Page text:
Date of Award
Master of Science in Chemical Sciences (MSCB)
Thomas C. Leeper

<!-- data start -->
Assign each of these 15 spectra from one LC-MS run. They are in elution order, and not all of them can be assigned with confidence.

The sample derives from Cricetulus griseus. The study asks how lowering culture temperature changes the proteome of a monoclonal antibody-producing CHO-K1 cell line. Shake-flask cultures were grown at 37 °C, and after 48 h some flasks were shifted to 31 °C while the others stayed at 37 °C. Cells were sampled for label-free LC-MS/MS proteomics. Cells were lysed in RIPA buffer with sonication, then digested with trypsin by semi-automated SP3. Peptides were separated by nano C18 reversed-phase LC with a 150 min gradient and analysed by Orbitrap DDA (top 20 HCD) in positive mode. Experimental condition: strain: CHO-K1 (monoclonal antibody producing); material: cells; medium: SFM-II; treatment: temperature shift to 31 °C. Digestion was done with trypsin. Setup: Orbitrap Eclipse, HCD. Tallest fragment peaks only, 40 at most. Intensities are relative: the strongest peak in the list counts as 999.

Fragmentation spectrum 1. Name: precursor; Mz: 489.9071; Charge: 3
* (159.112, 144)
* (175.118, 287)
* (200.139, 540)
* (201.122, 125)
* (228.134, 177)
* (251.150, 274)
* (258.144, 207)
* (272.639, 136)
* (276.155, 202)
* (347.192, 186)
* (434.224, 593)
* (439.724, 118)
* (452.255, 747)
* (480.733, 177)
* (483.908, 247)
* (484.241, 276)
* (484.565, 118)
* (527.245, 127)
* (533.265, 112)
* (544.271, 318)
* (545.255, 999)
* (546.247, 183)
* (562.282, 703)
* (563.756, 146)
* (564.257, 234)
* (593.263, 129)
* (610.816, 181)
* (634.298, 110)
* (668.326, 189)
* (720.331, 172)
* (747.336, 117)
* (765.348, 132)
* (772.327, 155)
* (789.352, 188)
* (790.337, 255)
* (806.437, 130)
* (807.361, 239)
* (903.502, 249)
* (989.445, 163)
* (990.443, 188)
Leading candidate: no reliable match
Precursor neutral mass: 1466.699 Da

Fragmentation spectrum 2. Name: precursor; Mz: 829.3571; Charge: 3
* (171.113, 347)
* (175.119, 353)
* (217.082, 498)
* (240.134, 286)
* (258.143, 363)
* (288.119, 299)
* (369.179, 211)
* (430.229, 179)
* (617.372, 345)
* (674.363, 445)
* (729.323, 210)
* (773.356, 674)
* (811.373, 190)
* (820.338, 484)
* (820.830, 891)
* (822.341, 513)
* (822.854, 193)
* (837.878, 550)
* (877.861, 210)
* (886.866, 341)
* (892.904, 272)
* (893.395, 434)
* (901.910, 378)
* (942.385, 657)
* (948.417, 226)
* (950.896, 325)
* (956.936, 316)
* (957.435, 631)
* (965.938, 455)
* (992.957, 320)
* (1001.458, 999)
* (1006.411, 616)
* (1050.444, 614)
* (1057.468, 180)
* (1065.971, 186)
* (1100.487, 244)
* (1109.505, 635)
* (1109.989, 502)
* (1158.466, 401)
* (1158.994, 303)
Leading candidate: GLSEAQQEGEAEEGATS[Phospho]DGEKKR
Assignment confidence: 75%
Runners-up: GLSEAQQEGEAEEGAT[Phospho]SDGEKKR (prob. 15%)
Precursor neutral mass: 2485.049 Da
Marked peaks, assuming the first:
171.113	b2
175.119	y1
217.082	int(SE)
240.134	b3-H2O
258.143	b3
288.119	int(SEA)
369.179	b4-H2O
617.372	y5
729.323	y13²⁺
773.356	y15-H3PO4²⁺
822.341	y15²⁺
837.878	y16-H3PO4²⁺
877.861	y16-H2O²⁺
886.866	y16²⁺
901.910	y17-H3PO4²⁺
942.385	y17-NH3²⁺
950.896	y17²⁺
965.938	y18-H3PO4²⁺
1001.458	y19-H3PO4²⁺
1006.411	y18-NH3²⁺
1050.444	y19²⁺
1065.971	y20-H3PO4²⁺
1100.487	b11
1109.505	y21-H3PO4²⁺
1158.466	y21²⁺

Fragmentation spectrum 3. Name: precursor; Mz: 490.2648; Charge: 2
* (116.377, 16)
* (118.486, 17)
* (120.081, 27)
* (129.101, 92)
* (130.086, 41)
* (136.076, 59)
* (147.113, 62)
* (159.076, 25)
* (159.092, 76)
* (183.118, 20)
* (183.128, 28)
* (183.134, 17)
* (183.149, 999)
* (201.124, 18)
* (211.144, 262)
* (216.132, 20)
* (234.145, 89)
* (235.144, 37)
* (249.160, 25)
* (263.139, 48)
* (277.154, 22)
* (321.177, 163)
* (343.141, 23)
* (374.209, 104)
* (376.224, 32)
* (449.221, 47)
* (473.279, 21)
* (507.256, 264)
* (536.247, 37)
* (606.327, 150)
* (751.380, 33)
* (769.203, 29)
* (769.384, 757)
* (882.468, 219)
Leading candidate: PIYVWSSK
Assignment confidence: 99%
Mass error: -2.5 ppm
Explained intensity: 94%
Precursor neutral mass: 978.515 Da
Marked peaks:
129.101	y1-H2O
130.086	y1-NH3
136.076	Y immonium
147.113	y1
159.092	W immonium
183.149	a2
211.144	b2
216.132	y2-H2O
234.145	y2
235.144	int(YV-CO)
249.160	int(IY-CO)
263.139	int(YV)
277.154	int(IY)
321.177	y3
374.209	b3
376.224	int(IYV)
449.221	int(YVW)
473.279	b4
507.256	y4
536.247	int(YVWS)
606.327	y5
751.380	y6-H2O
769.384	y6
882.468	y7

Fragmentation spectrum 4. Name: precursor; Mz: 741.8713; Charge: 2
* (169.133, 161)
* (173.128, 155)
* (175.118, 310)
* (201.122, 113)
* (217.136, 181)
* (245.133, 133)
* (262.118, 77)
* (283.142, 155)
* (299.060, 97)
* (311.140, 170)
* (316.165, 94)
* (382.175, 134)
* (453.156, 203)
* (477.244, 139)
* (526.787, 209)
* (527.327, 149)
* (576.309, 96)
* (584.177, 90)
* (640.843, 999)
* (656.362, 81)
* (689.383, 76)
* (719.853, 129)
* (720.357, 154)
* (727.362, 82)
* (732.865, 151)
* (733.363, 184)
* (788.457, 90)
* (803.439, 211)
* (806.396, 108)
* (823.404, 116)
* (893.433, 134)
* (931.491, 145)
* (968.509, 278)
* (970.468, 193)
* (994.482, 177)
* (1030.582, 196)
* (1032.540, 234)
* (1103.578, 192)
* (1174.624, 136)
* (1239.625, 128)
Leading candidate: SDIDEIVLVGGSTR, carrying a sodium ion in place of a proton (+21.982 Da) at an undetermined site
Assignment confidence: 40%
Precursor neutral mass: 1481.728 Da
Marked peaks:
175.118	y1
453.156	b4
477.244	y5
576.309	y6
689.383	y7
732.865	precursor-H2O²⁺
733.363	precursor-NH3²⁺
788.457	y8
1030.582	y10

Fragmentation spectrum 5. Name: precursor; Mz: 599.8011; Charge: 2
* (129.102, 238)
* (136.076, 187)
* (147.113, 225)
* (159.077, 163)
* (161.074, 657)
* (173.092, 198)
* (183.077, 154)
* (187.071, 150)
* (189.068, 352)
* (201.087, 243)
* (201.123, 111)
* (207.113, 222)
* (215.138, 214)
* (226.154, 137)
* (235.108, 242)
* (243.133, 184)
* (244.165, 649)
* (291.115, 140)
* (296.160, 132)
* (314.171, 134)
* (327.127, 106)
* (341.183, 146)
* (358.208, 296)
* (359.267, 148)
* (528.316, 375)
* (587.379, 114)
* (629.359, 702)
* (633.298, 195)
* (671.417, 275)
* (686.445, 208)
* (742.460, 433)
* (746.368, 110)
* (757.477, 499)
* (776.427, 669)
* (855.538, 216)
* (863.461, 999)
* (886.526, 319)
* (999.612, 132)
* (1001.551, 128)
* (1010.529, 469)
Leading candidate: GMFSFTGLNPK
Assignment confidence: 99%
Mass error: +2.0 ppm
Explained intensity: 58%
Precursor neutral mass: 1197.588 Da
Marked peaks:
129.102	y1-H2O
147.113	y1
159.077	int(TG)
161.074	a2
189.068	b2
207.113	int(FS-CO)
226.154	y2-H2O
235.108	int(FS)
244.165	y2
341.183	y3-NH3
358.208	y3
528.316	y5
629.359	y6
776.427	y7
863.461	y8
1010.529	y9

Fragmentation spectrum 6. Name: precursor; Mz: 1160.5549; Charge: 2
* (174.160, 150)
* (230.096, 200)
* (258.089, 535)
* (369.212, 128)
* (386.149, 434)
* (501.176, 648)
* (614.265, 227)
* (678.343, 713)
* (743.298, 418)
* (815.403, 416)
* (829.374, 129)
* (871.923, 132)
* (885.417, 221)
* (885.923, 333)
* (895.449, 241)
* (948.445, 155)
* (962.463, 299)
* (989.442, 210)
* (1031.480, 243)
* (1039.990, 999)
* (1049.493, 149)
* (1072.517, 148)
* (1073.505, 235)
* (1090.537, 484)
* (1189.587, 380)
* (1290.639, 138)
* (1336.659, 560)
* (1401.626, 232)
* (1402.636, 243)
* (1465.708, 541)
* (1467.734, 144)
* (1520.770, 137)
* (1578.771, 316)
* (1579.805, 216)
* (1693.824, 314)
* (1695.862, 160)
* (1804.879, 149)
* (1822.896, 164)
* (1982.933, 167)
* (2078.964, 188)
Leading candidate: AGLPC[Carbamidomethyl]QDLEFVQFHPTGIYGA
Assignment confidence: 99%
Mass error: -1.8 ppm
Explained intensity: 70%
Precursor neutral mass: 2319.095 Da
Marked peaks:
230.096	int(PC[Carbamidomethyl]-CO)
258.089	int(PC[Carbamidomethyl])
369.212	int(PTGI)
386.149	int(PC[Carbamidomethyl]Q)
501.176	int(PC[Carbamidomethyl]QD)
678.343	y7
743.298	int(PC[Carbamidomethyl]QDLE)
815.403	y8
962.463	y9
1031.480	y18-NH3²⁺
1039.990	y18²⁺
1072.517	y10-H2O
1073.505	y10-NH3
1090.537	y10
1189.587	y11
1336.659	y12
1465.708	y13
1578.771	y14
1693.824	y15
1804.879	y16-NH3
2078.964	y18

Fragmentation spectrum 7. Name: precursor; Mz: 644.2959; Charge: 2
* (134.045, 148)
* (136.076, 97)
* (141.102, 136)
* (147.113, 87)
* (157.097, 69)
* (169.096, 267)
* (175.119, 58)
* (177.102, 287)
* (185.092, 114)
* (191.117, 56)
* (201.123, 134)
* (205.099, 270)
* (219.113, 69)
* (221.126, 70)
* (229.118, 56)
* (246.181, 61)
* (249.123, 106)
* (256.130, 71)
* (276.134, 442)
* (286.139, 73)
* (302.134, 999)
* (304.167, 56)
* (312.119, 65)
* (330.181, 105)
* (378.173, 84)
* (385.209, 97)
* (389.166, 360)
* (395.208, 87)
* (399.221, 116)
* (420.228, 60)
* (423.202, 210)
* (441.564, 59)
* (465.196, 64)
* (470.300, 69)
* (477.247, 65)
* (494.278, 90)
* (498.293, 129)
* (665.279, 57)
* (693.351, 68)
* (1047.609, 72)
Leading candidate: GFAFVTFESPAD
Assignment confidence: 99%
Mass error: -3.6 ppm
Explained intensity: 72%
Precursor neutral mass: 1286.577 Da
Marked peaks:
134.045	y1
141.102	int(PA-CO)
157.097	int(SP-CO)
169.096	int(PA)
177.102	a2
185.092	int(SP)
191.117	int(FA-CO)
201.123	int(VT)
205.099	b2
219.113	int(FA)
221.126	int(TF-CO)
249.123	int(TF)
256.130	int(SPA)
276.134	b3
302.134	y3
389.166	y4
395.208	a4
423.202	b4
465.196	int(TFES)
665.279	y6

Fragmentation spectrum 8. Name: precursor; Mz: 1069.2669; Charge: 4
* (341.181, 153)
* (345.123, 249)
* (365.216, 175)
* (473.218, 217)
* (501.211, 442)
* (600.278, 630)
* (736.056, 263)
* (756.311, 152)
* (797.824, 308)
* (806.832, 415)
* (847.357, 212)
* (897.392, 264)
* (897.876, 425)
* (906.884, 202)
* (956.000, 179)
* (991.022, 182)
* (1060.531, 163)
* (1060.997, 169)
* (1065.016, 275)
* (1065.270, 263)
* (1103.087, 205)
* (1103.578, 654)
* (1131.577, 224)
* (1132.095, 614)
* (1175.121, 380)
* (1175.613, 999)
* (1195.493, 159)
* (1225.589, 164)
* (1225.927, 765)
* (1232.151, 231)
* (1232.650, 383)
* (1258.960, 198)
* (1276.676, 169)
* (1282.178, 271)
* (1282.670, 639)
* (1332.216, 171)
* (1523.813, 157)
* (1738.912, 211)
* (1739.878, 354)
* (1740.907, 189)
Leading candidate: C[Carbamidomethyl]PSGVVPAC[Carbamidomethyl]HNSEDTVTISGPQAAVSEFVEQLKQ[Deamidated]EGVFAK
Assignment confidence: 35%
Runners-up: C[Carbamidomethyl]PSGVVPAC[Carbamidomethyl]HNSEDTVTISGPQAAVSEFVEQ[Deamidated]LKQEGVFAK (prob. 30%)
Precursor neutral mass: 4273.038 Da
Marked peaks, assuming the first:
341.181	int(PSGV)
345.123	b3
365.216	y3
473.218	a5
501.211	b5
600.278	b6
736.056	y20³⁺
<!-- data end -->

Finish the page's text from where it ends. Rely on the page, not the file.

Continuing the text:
Pseudomonas aeruginosa is a Gram-negative bacterium commonly found throughout the environment. It is a significant cause of disease and mortality in immunodeficient patients such as those suffering from cystic fibrosis (CF). Due to the emerging antibiotic resistance of P. aeruginosa, it is becoming increasingly more challenging to treat an infection by traditional means. Further complicating treatment, P. aeruginosa secretes a protein known as Inhibitor of Vertebrate Lysozyme (PaIVY) that binds to and inhibits C-type lysozyme, thus preventing the degradation of the bacterium. A reactive chemical warhead was synthesized from a rhenium(I) tricarbonyl derivative inorder to bind to and irreversibly inhibit PaIVY, thereby allowing endogenous host lysozyme to effectively degrade drug-resistant P. aeruginosa bacteria. Various biophysical methods, such as fluorescence spectroscopy, NMR, and mass spectrometry are utilized in the characterization of the rhenium(I) tricarbonyl derivative and the binding interaction PaIVY experiences when placed in the presence of the chemical warhead.